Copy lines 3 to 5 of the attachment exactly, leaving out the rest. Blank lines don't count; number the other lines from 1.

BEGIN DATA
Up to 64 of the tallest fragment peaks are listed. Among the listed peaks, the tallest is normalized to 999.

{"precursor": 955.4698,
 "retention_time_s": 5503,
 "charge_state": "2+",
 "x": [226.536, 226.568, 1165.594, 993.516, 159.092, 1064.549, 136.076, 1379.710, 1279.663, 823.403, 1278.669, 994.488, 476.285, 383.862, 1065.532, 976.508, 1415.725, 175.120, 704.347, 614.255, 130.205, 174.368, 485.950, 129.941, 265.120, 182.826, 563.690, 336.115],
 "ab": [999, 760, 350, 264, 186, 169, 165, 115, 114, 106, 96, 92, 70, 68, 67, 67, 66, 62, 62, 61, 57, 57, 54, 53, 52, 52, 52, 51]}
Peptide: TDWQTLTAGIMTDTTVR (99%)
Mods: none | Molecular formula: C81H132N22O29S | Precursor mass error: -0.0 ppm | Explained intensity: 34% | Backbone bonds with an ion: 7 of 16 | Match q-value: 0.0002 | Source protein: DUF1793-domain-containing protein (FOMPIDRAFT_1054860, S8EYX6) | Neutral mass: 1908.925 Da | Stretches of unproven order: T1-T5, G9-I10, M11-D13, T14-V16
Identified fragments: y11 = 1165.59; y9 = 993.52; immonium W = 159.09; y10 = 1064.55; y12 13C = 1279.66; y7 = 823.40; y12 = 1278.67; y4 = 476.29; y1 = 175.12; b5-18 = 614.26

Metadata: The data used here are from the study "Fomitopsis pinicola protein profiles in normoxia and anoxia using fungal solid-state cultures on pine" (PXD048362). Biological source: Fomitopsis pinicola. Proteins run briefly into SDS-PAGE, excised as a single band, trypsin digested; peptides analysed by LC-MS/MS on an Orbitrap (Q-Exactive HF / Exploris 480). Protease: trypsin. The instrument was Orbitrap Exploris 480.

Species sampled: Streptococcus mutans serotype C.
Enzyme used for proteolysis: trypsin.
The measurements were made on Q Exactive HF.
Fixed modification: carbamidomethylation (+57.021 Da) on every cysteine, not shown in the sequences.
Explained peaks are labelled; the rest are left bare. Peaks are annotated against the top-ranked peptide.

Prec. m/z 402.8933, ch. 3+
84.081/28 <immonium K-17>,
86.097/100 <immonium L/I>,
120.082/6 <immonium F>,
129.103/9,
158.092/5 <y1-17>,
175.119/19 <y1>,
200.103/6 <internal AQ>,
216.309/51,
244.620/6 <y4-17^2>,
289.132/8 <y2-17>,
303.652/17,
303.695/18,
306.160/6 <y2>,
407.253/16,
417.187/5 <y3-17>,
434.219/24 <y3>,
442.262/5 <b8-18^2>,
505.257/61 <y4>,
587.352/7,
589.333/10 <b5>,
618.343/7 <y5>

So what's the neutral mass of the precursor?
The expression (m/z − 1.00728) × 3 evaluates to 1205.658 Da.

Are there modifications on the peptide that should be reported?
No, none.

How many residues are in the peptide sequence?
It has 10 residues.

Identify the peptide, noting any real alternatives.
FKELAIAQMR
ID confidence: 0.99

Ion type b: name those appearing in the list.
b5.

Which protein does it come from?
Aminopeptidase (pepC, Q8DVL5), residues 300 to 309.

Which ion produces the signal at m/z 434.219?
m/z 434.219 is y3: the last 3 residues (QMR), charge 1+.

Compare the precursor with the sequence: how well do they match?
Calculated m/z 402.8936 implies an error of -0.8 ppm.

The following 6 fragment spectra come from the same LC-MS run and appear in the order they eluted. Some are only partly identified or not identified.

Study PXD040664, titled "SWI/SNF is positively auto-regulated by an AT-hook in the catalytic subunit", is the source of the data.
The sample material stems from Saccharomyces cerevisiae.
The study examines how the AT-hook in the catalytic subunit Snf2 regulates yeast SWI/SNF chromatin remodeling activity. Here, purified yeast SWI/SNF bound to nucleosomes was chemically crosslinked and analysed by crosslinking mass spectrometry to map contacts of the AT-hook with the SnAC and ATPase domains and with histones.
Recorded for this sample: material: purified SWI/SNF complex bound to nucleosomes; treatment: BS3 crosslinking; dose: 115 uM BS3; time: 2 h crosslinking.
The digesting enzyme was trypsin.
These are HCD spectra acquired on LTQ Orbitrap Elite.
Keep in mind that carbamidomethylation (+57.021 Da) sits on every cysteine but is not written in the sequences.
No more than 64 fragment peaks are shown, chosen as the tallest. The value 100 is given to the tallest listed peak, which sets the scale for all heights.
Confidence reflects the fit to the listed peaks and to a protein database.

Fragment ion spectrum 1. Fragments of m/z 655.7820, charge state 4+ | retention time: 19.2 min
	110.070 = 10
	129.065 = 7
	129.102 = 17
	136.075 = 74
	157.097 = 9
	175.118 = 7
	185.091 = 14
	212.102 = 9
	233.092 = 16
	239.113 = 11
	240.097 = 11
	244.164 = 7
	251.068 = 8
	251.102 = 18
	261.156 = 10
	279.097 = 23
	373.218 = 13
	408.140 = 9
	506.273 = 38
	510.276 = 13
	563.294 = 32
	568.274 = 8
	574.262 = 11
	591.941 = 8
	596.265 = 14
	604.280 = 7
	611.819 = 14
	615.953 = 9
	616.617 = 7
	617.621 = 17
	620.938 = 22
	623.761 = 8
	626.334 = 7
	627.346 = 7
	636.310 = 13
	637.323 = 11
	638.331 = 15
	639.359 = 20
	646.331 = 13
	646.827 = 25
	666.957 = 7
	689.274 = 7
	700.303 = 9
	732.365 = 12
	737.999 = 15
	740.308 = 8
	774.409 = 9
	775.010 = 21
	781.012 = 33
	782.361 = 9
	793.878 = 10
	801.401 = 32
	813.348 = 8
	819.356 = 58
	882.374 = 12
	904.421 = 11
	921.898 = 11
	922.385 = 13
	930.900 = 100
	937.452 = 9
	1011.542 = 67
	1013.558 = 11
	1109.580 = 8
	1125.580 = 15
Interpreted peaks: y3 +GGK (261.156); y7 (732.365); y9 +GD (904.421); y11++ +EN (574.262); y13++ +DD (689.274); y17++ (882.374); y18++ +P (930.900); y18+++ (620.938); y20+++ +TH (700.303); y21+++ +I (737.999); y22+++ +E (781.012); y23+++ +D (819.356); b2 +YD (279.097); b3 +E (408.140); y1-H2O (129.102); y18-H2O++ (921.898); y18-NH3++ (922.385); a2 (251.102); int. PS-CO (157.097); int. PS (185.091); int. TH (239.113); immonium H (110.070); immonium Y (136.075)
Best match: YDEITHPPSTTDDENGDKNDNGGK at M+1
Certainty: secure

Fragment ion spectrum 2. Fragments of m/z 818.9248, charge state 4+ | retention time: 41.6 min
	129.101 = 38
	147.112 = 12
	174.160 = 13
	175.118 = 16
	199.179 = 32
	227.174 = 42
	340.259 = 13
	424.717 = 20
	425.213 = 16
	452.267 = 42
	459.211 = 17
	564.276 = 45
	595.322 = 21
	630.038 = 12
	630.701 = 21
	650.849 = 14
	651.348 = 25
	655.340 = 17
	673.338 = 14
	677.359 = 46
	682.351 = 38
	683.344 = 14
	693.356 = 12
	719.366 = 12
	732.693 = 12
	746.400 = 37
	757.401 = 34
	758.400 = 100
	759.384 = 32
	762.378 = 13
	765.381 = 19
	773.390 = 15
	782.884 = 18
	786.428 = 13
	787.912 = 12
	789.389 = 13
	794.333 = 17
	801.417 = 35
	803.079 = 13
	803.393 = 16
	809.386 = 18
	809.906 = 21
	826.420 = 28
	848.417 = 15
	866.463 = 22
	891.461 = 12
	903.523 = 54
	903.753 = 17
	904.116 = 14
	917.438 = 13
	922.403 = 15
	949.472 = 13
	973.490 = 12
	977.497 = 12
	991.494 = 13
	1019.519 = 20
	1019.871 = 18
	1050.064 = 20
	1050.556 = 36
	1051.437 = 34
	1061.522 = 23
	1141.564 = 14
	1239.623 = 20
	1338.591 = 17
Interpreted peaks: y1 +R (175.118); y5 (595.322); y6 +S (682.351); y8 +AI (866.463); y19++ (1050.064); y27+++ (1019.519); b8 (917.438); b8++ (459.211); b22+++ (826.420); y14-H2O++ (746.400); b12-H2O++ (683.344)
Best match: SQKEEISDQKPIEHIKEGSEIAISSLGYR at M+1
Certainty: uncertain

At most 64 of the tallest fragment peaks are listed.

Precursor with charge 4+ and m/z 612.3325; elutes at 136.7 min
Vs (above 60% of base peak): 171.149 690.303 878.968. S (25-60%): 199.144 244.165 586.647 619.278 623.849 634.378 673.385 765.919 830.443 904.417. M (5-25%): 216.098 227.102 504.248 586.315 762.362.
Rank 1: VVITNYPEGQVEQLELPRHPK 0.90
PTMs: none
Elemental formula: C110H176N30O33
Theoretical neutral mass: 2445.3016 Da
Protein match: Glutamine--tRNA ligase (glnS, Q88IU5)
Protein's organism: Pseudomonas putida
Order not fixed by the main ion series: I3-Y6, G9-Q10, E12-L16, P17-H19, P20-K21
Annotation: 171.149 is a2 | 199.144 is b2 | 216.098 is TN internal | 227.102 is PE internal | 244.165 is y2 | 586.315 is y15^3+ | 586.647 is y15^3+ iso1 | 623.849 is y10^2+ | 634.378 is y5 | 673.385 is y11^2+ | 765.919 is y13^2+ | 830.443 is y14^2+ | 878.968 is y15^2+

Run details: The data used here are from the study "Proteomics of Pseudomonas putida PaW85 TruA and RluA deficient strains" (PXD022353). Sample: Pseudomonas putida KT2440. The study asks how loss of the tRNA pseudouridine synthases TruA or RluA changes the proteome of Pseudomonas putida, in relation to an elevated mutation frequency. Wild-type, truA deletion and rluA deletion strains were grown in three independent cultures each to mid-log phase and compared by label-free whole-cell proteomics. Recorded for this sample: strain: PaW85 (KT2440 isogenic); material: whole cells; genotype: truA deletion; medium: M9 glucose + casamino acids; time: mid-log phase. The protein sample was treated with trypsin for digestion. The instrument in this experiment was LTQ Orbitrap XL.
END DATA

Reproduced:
 "retention_time_s": 5503,
 "charge_state": "2+",
 "x": [226.536, 226.568, 1165.594, 993.516, 159.092, 1064.549, 136.076, 1379.710, 1279.663, 823.403, 1278.669, 994.488, 476.285, 383.862, 1065.532, 976.508, 1415.725, 175.120, 704.347, 614.255, 130.205, 174.368, 485.950, 129.941, 265.120, 182.826, 563.690, 336.115],